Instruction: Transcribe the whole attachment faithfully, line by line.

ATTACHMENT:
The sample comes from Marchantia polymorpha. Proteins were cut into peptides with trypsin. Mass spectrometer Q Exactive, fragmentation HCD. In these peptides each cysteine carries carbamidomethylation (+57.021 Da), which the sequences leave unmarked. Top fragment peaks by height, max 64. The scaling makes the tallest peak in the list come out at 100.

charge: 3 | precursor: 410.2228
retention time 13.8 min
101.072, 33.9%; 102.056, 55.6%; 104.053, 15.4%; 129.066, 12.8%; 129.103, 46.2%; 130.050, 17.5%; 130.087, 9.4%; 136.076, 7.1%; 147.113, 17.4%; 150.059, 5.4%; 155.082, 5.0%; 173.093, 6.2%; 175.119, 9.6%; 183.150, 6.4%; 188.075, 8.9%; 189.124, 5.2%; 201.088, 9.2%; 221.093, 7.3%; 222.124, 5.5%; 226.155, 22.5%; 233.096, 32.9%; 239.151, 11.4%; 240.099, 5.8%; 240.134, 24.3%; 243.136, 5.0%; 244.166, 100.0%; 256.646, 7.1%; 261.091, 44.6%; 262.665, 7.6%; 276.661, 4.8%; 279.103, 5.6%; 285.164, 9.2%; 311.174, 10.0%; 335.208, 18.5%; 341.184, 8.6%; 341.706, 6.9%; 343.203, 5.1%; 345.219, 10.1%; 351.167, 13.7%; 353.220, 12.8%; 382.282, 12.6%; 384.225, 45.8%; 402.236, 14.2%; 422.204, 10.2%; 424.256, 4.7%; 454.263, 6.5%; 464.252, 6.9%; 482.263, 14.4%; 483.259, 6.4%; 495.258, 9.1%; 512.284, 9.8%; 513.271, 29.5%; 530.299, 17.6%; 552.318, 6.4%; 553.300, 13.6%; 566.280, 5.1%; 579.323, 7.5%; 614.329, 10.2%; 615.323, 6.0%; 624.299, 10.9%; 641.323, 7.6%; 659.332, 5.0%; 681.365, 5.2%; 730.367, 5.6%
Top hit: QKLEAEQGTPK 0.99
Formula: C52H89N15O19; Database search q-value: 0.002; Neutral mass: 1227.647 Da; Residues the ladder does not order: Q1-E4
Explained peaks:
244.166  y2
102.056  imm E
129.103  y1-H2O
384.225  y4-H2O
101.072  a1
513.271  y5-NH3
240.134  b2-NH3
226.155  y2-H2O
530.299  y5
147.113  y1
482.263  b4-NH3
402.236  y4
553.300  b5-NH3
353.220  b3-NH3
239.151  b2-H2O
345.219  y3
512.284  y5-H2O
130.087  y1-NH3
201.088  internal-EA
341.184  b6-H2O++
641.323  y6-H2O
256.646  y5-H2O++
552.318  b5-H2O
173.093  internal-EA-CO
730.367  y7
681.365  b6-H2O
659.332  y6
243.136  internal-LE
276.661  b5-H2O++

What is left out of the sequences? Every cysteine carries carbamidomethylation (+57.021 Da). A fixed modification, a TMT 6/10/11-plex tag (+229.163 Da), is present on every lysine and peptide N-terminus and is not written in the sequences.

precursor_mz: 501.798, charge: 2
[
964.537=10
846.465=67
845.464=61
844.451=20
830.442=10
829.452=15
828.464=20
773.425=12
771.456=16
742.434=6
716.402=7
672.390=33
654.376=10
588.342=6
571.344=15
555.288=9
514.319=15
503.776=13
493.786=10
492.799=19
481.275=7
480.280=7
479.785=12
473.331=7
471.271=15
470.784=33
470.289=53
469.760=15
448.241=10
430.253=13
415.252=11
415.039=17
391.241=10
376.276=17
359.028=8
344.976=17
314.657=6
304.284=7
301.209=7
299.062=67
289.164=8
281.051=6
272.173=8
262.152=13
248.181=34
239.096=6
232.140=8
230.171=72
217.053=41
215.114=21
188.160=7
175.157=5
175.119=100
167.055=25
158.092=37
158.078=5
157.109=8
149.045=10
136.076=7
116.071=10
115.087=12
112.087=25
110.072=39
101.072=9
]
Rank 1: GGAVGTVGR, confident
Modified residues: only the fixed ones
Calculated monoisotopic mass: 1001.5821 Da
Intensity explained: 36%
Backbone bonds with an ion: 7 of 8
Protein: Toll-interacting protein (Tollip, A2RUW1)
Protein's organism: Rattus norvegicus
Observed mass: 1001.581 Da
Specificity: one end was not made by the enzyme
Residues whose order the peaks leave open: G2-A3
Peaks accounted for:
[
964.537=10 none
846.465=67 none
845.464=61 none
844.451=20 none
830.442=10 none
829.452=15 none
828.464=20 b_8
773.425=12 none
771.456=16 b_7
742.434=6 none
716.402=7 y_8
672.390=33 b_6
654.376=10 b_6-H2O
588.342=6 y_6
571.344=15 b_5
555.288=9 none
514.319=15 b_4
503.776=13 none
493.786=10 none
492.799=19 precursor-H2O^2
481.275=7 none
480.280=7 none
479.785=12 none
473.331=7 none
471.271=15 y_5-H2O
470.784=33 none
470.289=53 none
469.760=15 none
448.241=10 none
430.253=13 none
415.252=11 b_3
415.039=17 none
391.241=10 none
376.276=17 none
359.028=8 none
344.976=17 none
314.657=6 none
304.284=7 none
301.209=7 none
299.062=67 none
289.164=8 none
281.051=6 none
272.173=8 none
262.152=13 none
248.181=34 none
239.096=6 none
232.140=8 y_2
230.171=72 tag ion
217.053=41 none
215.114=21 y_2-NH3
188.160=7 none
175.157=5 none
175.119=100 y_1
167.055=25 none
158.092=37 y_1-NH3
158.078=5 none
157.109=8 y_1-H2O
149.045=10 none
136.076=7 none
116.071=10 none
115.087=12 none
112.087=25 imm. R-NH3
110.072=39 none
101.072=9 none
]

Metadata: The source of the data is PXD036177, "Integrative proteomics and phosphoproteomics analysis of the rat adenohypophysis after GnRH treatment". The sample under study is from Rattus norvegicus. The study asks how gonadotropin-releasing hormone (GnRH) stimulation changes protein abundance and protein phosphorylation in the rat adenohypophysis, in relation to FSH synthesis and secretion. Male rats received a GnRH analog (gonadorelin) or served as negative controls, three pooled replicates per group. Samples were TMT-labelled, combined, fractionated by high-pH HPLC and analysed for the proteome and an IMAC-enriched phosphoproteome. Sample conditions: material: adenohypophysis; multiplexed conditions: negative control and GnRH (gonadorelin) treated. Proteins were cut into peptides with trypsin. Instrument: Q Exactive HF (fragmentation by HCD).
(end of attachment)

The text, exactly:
The sample comes from Marchantia polymorpha. Proteins were cut into peptides with trypsin. Mass spectrometer Q Exactive, fragmentation HCD. In these peptides each cysteine carries carbamidomethylation (+57.021 Da), which the sequences leave unmarked. Top fragment peaks by height, max 64. The scaling makes the tallest peak in the list come out at 100.

charge: 3 | precursor: 410.2228
retention time 13.8 min
101.072, 33.9%; 102.056, 55.6%; 104.053, 15.4%; 129.066, 12.8%; 129.103, 46.2%; 130.050, 17.5%; 130.087, 9.4%; 136.076, 7.1%; 147.113, 17.4%; 150.059, 5.4%; 155.082, 5.0%; 173.093, 6.2%; 175.119, 9.6%; 183.150, 6.4%; 188.075, 8.9%; 189.124, 5.2%; 201.088, 9.2%; 221.093, 7.3%; 222.124, 5.5%; 226.155, 22.5%; 233.096, 32.9%; 239.151, 11.4%; 240.099, 5.8%; 240.134, 24.3%; 243.136, 5.0%; 244.166, 100.0%; 256.646, 7.1%; 261.091, 44.6%; 262.665, 7.6%; 276.661, 4.8%; 279.103, 5.6%; 285.164, 9.2%; 311.174, 10.0%; 335.208, 18.5%; 341.184, 8.6%; 341.706, 6.9%; 343.203, 5.1%; 345.219, 10.1%; 351.167, 13.7%; 353.220, 12.8%; 382.282, 12.6%; 384.225, 45.8%; 402.236, 14.2%; 422.204, 10.2%; 424.256, 4.7%; 454.263, 6.5%; 464.252, 6.9%; 482.263, 14.4%; 483.259, 6.4%; 495.258, 9.1%; 512.284, 9.8%; 513.271, 29.5%; 530.299, 17.6%; 552.318, 6.4%; 553.300, 13.6%; 566.280, 5.1%; 579.323, 7.5%; 614.329, 10.2%; 615.323, 6.0%; 624.299, 10.9%; 641.323, 7.6%; 659.332, 5.0%; 681.365, 5.2%; 730.367, 5.6%
Top hit: QKLEAEQGTPK 0.99
Formula: C52H89N15O19; Database search q-value: 0.002; Neutral mass: 1227.647 Da; Residues the ladder does not order: Q1-E4
Explained peaks:
244.166  y2
102.056  imm E
129.103  y1-H2O
384.225  y4-H2O
101.072  a1
513.271  y5-NH3
240.134  b2-NH3
226.155  y2-H2O
530.299  y5
147.113  y1
482.263  b4-NH3
402.236  y4
553.300  b5-NH3
353.220  b3-NH3
239.151  b2-H2O
345.219  y3
512.284  y5-H2O
130.087  y1-NH3
201.088  internal-EA
341.184  b6-H2O++
641.323  y6-H2O
256.646  y5-H2O++
552.318  b5-H2O
173.093  internal-EA-CO
730.367  y7
681.365  b6-H2O
659.332  y6
243.136  internal-LE
276.661  b5-H2O++

What is left out of the sequences? Every cysteine carries carbamidomethylation (+57.021 Da). A fixed modification, a TMT 6/10/11-plex tag (+229.163 Da), is present on every lysine and peptide N-terminus and is not written in the sequences.

precursor_mz: 501.798, charge: 2
[
964.537=10
846.465=67
845.464=61
844.451=20
830.442=10
829.452=15
828.464=20
773.425=12
771.456=16
742.434=6
716.402=7
672.390=33
654.376=10
588.342=6
571.344=15
555.288=9
514.319=15
503.776=13
493.786=10
492.799=19
481.275=7
480.280=7
479.785=12
473.331=7
471.271=15
470.784=33
470.289=53
469.760=15
448.241=10
430.253=13
415.252=11
415.039=17
391.241=10
376.276=17
359.028=8
344.976=17
314.657=6
304.284=7
301.209=7
299.062=67
289.164=8
281.051=6
272.173=8
262.152=13
248.181=34
239.096=6
232.140=8
230.171=72
217.053=41
215.114=21
188.160=7
175.157=5
175.119=100
167.055=25
158.092=37
158.078=5
157.109=8
149.045=10
136.076=7
116.071=10
115.087=12
112.087=25
110.072=39
101.072=9
]
Rank 1: GGAVGTVGR, confident
Modified residues: only the fixed ones
Calculated monoisotopic mass: 1001.5821 Da
Intensity explained: 36%
Backbone bonds with an ion: 7 of 8
Protein: Toll-interacting protein (Tollip, A2RUW1)
Protein's organism: Rattus norvegicus
Observed mass: 1001.581 Da
Specificity: one end was not made by the enzyme
Residues whose order the peaks leave open: G2-A3
Peaks accounted for:
[
964.537=10 none
846.465=67 none
845.464=61 none
844.451=20 none
830.442=10 none
829.452=15 none
828.464=20 b_8
773.425=12 none
771.456=16 b_7
742.434=6 none
716.402=7 y_8
672.390=33 b_6
654.376=10 b_6-H2O
588.342=6 y_6
571.344=15 b_5
555.288=9 none
514.319=15 b_4
503.776=13 none
493.786=10 none
492.799=19 precursor-H2O^2
481.275=7 none
480.280=7 none
479.785=12 none
473.331=7 none
471.271=15 y_5-H2O
470.784=33 none
470.289=53 none
469.760=15 none
448.241=10 none
430.253=13 none
415.252=11 b_3
415.039=17 none
391.241=10 none
376.276=17 none
359.028=8 none
344.976=17 none
314.657=6 none
304.284=7 none
301.209=7 none
299.062=67 none
289.164=8 none
281.051=6 none
272.173=8 none
262.152=13 none
248.181=34 none
239.096=6 none
232.140=8 y_2
230.171=72 tag ion
217.053=41 none
215.114=21 y_2-NH3
188.160=7 none
175.157=5 none
175.119=100 y_1
167.055=25 none
158.092=37 y_1-NH3
158.078=5 none
157.109=8 y_1-H2O
149.045=10 none
136.076=7 none
116.071=10 none
115.087=12 none
112.087=25 imm. R-NH3
110.072=39 none
101.072=9 none
]

Metadata: The source of the data is PXD036177, "Integrative proteomics and phosphoproteomics analysis of the rat adenohypophysis after GnRH treatment". The sample under study is from Rattus norvegicus. The study asks how gonadotropin-releasing hormone (GnRH) stimulation changes protein abundance and protein phosphorylation in the rat adenohypophysis, in relation to FSH synthesis and secretion. Male rats received a GnRH analog (gonadorelin) or served as negative controls, three pooled replicates per group. Samples were TMT-labelled, combined, fractionated by high-pH HPLC and analysed for the proteome and an IMAC-enriched phosphoproteome. Sample conditions: material: adenohypophysis; multiplexed conditions: negative control and GnRH (gonadorelin) treated. Proteins were cut into peptides with trypsin. Instrument: Q Exactive HF (fragmentation by HCD).